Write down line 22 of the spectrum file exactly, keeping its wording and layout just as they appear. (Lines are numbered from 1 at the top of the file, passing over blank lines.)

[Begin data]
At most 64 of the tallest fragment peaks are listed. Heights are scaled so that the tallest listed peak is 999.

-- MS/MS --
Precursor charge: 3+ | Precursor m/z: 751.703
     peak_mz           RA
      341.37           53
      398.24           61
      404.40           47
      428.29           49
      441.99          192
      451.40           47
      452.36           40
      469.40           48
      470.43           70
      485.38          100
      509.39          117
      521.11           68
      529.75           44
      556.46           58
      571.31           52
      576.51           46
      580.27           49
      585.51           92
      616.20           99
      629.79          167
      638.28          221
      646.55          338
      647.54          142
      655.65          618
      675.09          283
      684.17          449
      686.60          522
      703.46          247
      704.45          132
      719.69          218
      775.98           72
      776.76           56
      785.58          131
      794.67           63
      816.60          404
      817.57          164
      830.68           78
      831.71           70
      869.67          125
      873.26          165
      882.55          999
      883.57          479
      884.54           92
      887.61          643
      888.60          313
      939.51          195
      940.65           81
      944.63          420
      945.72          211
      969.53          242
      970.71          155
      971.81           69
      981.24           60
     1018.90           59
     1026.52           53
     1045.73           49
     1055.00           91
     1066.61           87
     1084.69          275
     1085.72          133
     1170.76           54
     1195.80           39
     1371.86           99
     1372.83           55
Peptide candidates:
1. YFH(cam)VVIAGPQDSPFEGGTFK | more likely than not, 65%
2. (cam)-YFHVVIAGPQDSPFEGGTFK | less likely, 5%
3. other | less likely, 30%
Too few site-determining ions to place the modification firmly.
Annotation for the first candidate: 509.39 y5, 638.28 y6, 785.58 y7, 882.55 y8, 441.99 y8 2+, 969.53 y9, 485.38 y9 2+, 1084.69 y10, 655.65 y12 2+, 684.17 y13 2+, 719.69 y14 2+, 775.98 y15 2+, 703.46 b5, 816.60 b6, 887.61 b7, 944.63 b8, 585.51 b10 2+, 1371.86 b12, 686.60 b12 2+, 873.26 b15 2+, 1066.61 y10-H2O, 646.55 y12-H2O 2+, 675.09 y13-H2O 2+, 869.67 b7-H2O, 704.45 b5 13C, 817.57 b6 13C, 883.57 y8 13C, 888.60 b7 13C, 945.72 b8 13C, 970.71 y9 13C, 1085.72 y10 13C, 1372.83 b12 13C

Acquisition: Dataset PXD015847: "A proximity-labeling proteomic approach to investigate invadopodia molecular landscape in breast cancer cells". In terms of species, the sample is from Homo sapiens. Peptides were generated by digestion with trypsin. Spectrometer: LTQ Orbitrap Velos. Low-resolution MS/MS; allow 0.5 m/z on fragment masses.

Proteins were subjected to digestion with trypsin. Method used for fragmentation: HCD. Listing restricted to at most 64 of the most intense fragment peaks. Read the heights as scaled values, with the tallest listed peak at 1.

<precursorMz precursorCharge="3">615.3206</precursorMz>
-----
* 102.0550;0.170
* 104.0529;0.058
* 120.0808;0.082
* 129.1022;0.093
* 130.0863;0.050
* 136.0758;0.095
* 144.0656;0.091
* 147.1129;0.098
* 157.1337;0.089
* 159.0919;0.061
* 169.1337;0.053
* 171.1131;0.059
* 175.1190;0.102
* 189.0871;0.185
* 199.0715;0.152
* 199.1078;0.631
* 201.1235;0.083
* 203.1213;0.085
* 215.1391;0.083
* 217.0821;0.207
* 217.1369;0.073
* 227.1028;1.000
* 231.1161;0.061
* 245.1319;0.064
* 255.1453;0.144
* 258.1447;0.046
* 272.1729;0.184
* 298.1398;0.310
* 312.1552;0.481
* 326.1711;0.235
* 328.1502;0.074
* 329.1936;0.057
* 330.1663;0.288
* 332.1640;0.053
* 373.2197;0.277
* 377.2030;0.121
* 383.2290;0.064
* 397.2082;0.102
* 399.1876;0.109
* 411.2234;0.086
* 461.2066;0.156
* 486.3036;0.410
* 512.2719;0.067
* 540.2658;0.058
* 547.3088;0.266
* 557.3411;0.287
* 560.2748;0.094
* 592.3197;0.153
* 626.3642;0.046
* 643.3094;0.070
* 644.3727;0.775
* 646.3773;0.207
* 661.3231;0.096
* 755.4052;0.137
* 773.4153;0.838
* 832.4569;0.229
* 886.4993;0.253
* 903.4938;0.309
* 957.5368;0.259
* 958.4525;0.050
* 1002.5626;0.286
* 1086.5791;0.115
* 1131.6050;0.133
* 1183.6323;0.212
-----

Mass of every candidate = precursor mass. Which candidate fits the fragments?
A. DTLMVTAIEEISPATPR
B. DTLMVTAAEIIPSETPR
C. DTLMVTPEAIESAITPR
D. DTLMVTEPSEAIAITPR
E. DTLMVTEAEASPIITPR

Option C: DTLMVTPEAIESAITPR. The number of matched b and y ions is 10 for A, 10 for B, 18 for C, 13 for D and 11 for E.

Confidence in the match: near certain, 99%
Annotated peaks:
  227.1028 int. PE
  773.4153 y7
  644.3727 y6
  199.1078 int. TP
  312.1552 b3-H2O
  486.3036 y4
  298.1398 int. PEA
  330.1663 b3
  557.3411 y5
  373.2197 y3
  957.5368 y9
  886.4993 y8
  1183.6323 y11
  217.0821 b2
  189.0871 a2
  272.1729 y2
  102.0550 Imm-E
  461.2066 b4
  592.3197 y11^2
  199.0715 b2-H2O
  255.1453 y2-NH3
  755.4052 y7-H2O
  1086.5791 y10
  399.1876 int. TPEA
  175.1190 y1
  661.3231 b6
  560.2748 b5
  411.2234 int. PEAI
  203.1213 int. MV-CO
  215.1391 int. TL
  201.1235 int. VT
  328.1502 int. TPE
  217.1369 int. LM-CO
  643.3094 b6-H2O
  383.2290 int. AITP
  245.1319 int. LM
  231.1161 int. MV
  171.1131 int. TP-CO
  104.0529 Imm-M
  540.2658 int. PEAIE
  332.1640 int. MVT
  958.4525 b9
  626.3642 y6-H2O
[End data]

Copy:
      585.51           92